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Jaimie Phelan’s final lap to win NCAA gold was a kick for the ages

After the race, one of the greatest athletes in Canadian sport history reached out to Phelan to offer up congratulations

Jaimie Phelan
Jaimie Phelan
Photo: Walt Middleton.

It was a finishing kick heard around the (athletics) world.

At the NCAA Outdoor Track and Field Championships, the most competitive collegiate event in athletics, Canadian Jaimie Phelan went from 12th to first over the final lap to win the women’s 1,500m. The Kitchener, Ont. native’s victory, which was shared hundreds of times on social media because of the close finish, was the first of its kind for the University of Michigan.

RELATED: Jaimie Phelan passes 11 runners on final lap to win NCAA 1,500m title.

The race seems reminiscent of golf cap-wearing Dave Wottle’s 800m gold medal run at the 1972 Olympics in which the American went from last with 300m to go to victory in the final metres. The kick, perhaps the most well-known in athletics history, gave him the nickname, “Wottle the Throttle.”

Phelan’s NCAA 1,500m time, 4:13.78, featured a 61.62 final lap, the only athlete in the race to split sub-62 seconds for the final 400m. (To give you a sense of pacing, Phelan split approximately 69 seconds for the two laps leading into the bell lap.) She passed 11 runners between 1,100m and 1,300m and held that lead to the finish. With Phelan narrowly beating out Arkansas’ Nikki Hiltz by 0.02 seconds, there was an initial pause after the race before the fourth-year student (in her third year of athletics eligibility) got to do a victory lap at Hayward Field, considered by many as the global home of track and field. It’s the same track that Steve Prefontaine helped make famous.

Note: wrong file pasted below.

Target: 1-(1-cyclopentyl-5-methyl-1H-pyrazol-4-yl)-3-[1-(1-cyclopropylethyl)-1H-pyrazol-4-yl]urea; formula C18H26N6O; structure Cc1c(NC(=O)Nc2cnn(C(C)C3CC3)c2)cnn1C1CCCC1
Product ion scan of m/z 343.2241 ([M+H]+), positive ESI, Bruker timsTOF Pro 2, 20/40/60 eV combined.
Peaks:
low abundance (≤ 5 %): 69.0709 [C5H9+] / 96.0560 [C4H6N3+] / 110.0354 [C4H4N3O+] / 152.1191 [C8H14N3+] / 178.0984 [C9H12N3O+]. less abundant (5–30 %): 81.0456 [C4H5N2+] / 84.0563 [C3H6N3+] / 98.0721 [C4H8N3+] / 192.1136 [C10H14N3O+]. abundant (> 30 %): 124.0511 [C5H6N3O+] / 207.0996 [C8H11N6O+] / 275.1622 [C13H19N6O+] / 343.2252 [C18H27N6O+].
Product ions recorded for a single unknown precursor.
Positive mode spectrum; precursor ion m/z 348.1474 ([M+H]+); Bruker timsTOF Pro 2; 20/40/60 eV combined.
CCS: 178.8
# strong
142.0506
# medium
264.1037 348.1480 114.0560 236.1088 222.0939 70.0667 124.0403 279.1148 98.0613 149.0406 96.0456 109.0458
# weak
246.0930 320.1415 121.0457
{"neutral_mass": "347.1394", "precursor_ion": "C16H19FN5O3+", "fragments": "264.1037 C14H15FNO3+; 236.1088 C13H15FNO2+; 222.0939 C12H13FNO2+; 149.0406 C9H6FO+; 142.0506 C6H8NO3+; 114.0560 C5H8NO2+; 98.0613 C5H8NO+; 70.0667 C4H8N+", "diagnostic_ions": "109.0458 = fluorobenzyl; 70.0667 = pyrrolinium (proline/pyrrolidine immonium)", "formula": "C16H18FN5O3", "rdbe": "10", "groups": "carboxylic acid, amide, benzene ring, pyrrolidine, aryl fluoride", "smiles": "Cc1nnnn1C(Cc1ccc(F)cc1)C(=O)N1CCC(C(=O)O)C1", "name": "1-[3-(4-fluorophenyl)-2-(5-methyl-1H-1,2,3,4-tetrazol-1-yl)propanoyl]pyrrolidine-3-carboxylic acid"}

Phelan says she was mostly unaware of any challengers until the final steps of the race. That should come as no big surprise as Hiltz was closing in lane four, three lanes out from Phelan who held the inside rail. In fact, Hiltz was so far out that most photographs from the race don’t show her in the frame. Phelan held that inside position for much of the race before the last lap, running the shortest possible distance and staying out of the jostling that is commonplace in championship finals.

In case you missed the finish


Slow-motion angle

“It’s been so amazing so far,” Phelan says of the post-race buzz since Saturday. “It took a while for everything to sink in. I’m humbled and grateful for all the messages I’ve received. Everyone who I’ve received messages from I’ve wanted to have conversations with to see how they’re doing.” Back in Canada, for the time being, Phelan says that she watched the entire race for the first time on Monday morning.

The most surprising or coolest person to reach out to Phelan post-race? Bobby Orr, a member of the National Hockey League (NHL) Hall of Fame and arguably the greatest hockey player of all-time, sent over his congratulations to Phelan. “That was really exciting,” Phelan says. “He’s always been a huge role model.”

“Nothing compares to seeing the block M (Michigan logo) out front and knowing this girl personally – her attitude and approach and character – makes this moment so incredibly special,” Nicole Sifuentes, a two-time Olympian for Canada and former Michigan Wolverine, said on Instagram.

Jaimie Phelan
Photo: Walt Middleton.

In the hours leading up to the race, hail fell on Hayward Field in Eugene, Ore., a “theme of the season” according to Phelan adding that she prefers racing in cold weather, perhaps a testament to her Canadian roots. Of all the hype around the race itself and the history she made, Phelan adds that two moments stick out in regards to the weekend: doing the aforementioned victory lap and seeing her coaches, parents – who never miss a race – and friends right after as well as cooling down – a post-race run in other words – with nine of the 12 women’s 1,500m finalists.

“We had nine out of 12 girls all cool down together,” she recalls. “That stuff is hard to make happen. We chatted about the race, upcoming plans for the future and stuff outside of running.”

Delta (the airline) honoured Phelan on the return trip to Ann Arbor, Mich.

The psychology major says she trains between 70-80K per week including a 16K long run. Training has been balanced with injury management as Phelan says she has been battling a minor foot injury, yet to be diagnosed, after it flared up earlier this year. She will race a high-performance 800m on Wednesday, in Guelph, Ont., at the Speed River Inferno. She’s opted out of the Canadian Track and Field Championships in July to focus on cross-country in the fall in what will be her fifth and final year of undergrad.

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